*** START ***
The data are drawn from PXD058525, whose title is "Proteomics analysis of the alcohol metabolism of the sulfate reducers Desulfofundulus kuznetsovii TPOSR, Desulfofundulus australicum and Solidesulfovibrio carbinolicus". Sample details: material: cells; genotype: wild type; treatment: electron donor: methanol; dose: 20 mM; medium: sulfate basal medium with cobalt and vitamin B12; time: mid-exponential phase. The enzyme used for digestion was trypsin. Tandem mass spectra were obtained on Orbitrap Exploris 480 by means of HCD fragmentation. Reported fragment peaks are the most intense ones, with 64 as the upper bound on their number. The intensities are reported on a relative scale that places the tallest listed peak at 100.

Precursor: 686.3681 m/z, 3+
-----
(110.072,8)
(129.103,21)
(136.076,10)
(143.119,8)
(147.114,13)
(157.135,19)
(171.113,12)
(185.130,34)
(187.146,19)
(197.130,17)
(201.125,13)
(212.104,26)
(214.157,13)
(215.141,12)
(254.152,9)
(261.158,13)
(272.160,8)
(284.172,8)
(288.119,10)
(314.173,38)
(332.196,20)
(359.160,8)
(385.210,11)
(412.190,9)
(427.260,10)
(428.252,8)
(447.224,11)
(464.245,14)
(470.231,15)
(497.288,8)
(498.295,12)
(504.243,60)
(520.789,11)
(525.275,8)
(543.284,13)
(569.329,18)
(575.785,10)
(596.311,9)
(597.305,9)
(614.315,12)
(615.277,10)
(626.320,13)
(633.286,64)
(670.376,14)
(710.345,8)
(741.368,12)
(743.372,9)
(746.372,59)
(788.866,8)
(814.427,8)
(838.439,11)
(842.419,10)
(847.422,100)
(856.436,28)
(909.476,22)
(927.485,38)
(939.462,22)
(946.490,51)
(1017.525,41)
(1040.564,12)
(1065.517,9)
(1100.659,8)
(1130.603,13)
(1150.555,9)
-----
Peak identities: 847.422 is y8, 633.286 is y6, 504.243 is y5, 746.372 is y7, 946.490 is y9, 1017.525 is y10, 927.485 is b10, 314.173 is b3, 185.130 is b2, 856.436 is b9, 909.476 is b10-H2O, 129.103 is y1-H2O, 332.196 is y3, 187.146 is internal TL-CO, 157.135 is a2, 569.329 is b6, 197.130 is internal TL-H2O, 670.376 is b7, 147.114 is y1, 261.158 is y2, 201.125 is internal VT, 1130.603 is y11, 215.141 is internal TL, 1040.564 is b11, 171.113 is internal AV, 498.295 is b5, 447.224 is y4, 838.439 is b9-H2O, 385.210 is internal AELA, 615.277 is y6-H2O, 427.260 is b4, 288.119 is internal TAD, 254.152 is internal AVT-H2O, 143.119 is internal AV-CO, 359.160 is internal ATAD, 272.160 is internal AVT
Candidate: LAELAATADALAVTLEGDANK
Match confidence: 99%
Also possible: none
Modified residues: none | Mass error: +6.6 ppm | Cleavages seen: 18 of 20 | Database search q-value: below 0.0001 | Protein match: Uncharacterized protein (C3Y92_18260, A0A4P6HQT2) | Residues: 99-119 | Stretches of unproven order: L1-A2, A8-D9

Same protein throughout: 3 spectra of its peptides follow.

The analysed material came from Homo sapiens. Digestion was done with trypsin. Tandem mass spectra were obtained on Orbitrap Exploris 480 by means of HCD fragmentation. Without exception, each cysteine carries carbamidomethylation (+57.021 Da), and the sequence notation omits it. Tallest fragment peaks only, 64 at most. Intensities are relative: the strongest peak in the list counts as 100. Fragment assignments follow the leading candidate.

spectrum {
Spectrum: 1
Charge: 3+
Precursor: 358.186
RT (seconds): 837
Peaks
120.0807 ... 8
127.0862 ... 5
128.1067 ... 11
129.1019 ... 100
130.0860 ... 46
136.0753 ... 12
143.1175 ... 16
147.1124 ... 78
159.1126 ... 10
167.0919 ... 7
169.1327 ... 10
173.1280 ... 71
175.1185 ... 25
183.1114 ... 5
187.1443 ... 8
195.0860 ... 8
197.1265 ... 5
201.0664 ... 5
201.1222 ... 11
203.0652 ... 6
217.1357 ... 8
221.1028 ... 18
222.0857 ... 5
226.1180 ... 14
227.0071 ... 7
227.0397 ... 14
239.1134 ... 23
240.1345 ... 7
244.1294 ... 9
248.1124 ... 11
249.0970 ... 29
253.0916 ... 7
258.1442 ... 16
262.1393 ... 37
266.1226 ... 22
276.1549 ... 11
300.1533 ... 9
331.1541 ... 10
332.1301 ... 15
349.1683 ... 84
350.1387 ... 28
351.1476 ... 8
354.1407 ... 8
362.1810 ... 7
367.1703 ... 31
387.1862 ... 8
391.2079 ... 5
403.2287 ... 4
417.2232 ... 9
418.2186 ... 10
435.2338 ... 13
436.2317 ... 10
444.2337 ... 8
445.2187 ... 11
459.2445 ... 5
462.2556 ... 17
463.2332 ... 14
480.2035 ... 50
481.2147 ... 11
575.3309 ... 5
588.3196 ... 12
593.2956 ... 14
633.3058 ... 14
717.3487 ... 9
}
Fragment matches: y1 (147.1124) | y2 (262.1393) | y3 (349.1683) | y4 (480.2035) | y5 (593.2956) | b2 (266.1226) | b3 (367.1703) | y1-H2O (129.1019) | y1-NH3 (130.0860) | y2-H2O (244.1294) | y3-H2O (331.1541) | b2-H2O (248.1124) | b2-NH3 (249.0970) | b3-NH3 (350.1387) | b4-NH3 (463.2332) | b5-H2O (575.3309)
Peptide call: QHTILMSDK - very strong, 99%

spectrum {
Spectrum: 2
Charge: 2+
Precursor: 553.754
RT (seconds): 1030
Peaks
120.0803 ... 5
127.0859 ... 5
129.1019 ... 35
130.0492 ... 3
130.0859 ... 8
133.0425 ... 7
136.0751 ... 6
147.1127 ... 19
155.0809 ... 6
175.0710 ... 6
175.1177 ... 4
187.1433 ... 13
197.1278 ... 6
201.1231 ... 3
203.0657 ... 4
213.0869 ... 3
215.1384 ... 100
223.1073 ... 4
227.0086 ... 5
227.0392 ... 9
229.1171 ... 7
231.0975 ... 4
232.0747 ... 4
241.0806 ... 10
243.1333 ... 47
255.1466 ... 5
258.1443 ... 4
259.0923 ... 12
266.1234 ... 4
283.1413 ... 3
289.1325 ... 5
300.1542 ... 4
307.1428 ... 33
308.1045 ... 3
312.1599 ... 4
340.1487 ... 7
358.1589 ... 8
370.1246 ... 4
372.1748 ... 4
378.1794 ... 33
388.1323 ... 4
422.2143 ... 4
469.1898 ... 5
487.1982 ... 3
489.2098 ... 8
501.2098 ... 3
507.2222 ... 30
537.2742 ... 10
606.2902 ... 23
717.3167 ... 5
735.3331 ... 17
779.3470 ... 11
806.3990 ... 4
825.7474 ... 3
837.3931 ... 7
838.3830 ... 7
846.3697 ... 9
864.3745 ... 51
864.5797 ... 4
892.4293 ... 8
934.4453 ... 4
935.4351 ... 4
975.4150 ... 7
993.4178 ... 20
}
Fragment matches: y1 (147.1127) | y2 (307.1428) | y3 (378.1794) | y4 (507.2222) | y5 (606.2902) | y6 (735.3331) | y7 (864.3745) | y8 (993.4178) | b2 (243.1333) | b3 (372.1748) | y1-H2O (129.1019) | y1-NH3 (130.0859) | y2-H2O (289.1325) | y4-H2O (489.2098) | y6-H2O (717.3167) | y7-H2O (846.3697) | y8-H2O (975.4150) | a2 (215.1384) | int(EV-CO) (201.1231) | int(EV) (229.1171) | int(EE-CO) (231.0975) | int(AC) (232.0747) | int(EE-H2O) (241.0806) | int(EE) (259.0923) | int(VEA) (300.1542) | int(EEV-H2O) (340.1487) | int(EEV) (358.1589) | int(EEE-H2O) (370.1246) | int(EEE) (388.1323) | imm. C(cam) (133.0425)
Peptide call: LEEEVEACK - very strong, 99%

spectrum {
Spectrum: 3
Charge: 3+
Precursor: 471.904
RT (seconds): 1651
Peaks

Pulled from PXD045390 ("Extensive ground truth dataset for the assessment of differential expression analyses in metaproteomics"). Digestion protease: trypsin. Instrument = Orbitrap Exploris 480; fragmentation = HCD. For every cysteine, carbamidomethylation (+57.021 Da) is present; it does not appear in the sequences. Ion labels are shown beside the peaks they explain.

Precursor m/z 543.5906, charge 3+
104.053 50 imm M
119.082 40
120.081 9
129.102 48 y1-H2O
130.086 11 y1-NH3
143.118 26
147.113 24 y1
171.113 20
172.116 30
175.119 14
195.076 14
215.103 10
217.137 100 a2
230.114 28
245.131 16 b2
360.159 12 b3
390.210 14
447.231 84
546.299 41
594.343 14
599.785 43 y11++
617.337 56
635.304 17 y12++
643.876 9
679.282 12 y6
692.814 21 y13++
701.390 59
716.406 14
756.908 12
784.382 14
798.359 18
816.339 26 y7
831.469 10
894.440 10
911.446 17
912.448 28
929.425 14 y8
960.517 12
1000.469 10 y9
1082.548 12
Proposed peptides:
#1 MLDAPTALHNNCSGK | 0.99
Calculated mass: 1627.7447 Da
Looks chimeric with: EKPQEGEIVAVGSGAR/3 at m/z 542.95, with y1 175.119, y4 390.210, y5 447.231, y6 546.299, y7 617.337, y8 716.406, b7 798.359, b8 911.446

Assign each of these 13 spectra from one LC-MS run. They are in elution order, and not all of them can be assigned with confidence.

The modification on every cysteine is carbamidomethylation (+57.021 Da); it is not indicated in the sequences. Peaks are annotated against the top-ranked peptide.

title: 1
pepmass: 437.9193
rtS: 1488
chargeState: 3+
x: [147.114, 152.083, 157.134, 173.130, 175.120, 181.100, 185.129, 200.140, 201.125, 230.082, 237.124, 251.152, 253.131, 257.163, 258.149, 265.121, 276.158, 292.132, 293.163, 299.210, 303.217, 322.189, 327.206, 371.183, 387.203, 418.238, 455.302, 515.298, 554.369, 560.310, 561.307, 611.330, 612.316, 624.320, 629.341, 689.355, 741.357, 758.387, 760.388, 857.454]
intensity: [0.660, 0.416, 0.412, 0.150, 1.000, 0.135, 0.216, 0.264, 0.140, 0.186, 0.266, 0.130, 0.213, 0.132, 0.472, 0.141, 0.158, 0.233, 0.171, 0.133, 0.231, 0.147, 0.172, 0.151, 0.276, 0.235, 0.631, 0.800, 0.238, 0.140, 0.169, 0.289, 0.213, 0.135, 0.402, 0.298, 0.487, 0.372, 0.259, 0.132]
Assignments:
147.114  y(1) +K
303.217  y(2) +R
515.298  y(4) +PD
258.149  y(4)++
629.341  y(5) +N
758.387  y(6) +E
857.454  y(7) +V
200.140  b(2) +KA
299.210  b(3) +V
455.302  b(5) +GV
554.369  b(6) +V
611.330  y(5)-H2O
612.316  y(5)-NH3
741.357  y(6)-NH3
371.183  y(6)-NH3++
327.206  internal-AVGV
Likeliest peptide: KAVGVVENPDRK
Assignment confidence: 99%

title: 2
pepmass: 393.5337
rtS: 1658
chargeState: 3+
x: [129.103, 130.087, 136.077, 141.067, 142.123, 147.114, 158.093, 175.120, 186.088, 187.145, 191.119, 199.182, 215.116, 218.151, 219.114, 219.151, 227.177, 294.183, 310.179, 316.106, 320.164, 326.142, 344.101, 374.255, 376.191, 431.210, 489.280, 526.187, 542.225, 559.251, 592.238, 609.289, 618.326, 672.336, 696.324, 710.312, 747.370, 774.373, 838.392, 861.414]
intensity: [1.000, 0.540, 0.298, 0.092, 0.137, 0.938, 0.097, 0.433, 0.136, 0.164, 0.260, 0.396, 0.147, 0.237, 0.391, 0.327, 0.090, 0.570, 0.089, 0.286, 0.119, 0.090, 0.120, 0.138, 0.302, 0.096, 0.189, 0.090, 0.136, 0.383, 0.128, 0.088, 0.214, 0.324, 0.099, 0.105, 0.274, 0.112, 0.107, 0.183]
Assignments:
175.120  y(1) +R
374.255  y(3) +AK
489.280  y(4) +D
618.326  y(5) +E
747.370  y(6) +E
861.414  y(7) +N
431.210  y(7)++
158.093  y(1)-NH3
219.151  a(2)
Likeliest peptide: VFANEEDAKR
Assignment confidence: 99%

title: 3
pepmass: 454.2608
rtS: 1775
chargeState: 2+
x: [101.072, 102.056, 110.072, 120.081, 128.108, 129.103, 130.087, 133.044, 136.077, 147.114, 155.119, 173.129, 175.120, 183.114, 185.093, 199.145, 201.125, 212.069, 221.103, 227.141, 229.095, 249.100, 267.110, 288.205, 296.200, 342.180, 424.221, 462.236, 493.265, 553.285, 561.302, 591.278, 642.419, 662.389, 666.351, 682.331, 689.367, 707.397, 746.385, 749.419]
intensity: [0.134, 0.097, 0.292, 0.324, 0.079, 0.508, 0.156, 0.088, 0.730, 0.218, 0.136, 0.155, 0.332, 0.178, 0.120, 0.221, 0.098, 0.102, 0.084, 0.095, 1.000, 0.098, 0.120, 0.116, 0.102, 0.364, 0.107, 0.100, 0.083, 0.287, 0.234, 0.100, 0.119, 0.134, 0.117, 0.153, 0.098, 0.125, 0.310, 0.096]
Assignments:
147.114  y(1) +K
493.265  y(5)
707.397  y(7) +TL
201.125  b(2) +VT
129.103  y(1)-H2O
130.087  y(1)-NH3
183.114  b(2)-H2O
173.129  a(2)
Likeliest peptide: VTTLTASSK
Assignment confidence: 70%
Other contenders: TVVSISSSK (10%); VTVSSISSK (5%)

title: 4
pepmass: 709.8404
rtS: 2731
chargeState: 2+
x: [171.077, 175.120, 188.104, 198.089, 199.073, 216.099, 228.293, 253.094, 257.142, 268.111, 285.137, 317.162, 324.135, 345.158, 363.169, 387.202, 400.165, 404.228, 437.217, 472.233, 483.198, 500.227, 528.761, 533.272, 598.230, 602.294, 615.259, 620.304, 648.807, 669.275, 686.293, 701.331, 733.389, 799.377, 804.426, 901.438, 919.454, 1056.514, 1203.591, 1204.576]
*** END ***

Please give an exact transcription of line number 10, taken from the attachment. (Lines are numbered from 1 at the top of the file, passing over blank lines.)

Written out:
(171.113,12)